MERIDEN — City native Muriel Engelman has been awarded the highest honor in France for her work during World War II as an Army nurse.
Engelman, 97, was appointed a Chevalier (Knight) of the National Order of the Legion of Honor from the Republic of France. She said along with the title, she received a medal in a ceremony in Torrance, California in late September.
“After 75 years I thought it was unusual but I was happy and excited,” Engelman said by phone this week.
Richard Robbins, Engelman’s nephew, said the family was shocked but proud when they heard that Engelman had received the honor.
Engelman, who now lives in California, said she entered the service after graduating high school. After completing her nursing studies, she was sent to Fort Adams in Rhode Island, and was a first lieutenant in the U.S. Army Nurse Corps.
“It was a beautiful Army post, it was like a country club,” Engelman said. “I didn’t join the Army to do that kind of nursing.”
After a few months working as a nurse at the post, she requested overseas duties and arrived in Liverpool, England on Jan. 8, 1944.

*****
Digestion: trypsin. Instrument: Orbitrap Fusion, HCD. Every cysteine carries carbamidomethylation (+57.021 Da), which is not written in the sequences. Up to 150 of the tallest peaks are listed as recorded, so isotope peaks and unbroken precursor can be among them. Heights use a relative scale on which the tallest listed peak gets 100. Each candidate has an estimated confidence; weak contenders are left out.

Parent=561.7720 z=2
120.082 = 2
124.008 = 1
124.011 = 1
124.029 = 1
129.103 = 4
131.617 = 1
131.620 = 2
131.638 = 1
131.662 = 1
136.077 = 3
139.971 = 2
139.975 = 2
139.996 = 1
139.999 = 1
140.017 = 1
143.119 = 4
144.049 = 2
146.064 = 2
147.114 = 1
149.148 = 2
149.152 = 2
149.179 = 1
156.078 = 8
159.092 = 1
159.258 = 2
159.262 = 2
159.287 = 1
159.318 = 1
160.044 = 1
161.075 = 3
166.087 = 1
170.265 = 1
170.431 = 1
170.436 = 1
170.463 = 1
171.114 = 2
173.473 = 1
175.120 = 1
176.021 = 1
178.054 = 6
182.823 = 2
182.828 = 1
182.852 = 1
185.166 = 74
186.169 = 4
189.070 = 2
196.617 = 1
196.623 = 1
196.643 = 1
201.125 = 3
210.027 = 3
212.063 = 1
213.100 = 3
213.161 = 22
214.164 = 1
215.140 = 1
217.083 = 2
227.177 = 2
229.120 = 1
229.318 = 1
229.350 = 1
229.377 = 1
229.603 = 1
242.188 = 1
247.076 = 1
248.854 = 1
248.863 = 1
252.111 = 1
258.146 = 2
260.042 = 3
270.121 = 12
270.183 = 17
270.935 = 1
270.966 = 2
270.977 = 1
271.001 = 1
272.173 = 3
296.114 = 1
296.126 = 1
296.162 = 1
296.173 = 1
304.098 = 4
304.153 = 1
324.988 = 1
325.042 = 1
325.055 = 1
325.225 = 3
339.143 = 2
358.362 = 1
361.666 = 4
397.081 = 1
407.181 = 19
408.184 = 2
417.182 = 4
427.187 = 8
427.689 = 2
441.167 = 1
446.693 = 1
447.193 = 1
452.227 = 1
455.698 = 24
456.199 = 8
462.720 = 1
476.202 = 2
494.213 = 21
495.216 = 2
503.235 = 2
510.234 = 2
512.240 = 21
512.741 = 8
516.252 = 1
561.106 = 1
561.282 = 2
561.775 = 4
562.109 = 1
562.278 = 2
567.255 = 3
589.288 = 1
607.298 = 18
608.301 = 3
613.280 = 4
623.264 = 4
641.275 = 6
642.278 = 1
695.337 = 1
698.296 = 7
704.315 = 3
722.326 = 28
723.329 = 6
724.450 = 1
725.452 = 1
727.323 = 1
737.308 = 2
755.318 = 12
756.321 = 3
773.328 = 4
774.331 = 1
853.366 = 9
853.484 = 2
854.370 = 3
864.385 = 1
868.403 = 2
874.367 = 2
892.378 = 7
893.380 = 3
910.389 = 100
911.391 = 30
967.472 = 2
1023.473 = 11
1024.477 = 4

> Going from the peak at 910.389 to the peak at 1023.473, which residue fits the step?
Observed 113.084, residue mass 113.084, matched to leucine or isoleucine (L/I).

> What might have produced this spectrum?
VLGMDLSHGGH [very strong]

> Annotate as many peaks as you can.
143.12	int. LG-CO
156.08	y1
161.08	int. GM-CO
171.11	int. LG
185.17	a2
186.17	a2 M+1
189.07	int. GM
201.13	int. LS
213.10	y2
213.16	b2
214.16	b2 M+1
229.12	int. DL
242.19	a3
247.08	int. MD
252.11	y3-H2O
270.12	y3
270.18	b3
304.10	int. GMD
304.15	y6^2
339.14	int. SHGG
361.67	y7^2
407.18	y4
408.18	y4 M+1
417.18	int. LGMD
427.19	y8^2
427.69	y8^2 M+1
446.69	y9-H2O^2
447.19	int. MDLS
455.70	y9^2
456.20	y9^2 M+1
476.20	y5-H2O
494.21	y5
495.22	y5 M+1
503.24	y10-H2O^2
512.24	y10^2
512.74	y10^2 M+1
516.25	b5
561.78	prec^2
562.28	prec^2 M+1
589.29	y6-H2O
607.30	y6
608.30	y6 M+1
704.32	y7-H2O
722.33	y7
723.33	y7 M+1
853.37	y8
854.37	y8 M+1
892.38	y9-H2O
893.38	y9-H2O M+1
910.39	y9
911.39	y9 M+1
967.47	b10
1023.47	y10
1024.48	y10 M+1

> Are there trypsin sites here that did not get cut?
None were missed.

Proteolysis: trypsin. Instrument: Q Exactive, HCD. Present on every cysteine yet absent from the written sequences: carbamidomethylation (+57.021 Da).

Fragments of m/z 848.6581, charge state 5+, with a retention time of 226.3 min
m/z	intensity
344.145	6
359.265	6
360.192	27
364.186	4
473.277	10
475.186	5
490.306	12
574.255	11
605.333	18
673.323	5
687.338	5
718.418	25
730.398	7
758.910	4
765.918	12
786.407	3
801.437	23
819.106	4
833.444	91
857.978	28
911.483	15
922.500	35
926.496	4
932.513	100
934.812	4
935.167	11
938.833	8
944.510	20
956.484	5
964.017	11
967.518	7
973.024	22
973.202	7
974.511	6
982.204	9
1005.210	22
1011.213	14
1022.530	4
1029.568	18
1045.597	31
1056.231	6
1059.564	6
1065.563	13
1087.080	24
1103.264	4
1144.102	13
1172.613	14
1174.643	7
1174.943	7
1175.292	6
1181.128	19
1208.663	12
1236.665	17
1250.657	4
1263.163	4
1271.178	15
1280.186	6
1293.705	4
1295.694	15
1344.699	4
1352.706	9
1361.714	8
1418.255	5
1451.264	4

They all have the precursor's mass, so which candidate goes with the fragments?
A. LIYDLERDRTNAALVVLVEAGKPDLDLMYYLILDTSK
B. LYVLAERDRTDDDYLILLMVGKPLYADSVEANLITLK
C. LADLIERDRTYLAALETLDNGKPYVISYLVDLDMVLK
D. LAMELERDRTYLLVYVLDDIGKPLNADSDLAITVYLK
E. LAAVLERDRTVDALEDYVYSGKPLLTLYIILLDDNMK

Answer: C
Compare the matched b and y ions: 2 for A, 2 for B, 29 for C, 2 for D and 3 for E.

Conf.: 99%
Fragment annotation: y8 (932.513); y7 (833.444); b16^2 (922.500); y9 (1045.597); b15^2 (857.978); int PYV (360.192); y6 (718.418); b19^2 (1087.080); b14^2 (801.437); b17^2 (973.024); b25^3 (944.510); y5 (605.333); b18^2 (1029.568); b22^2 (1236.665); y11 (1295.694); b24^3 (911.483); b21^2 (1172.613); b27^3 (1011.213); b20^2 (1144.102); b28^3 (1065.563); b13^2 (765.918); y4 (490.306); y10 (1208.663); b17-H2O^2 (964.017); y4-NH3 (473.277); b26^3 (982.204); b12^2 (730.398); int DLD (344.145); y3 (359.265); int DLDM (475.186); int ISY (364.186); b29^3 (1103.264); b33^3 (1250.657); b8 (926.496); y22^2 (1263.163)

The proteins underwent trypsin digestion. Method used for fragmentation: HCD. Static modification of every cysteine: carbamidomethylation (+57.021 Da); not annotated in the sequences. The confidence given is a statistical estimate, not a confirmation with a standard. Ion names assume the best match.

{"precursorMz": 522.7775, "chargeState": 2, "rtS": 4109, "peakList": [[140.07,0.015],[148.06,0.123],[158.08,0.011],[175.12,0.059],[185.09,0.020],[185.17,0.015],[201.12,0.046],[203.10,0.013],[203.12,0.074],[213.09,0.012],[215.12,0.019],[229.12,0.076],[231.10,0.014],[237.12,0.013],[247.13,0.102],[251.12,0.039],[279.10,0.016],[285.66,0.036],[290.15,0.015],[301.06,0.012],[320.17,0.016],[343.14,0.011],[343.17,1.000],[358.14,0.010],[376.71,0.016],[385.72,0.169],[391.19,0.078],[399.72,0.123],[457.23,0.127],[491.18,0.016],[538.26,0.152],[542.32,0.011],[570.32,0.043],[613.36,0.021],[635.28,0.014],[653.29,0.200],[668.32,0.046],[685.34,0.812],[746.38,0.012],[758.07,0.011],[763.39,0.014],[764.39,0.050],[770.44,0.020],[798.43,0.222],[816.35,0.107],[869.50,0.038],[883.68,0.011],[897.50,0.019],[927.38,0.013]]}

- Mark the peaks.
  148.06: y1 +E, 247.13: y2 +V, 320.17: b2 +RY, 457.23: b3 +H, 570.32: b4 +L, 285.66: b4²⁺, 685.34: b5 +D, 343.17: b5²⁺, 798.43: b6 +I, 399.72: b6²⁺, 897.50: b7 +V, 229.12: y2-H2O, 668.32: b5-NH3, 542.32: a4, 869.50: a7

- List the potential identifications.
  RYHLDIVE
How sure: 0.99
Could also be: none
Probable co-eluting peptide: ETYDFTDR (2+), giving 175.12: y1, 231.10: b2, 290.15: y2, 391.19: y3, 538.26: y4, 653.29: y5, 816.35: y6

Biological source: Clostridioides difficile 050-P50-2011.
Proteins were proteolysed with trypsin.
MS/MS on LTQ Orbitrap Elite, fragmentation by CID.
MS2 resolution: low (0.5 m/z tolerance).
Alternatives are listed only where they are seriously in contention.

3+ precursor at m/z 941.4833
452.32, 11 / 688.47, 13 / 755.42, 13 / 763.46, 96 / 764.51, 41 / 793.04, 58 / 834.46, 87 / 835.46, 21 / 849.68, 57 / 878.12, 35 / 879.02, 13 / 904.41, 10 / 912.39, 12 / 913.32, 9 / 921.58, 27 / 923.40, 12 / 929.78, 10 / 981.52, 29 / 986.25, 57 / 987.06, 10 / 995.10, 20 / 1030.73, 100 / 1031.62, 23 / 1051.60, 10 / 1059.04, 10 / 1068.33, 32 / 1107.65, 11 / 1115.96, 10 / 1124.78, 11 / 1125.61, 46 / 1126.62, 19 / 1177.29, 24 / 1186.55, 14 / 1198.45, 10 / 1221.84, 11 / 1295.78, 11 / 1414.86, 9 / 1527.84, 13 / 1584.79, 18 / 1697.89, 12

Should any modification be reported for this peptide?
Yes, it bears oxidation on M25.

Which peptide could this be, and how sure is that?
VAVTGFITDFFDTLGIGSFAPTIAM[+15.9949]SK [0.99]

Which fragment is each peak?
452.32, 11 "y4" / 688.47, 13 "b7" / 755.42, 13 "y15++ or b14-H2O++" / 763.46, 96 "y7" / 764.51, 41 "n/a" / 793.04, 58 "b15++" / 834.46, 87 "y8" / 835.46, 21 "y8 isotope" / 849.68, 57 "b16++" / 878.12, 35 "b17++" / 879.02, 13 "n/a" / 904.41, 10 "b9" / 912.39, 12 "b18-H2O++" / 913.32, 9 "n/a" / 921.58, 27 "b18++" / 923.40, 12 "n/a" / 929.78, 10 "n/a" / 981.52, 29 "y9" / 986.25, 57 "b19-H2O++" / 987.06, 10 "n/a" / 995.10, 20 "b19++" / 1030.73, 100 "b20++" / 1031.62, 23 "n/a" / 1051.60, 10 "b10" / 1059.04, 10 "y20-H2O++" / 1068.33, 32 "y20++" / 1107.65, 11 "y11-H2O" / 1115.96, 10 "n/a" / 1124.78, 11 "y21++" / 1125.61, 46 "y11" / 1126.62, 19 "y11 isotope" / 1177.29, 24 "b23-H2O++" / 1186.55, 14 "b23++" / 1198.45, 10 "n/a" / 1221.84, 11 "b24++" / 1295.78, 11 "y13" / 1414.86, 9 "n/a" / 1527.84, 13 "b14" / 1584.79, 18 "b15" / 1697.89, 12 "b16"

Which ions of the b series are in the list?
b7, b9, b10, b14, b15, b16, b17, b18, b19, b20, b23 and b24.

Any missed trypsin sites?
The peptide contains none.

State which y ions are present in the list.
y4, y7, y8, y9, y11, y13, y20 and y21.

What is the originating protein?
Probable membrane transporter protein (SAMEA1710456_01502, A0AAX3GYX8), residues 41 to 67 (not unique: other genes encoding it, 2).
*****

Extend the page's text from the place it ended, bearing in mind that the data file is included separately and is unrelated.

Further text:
Engelman was then sent to treat battle casualties in Normandy following D-Day and later established a tent hospital in Belgium. She said the hospital tents she worked at were the closest to the battle lines.
Engelman said she experienced snow, ice and sub-zero temperatures during the Battle of the Bulge. While stationed, another nurse informed her of an injured solider in a neighboring tent that was from Meriden.
“When I heard that, I knew I had to go see him.” Engelman said.
Engelman said she would spend a few minutes before her shift to visit him and they would talk about Meriden.
“We just had a lovely time and we were able to forget the war,” Engelman said.
On Christmas Eve in 1944, Engelman said a German plane bombed the area near the hospital tents.
“My aunt dove under a bed and I guess that’s what saved her, but a lot of soldiers died,” Robbins said.
The Meriden soldier was one of the casualties.
Robbins said his grandmother discovered that she knew the soldier’s mother and made the connection. He said the Meriden soldier’s mother was a customer of her dress shop on West Main Street.
“The war department sent out condolences but I was told that my grandmother had to tell the boy’s mother...that her son died,” Robbins said.
When she returned to Meriden, Engelman also found his family and told them of the memories she shared with him.
Engelman said it was one of many stories she shares in a book that was published in 2008 titled “Mission Accomplished: Stop the Clock.” She said she continues to share her story in various talks that she gives about the war.
“She did it,” Robbins said. “She was lucky she came out in one piece.”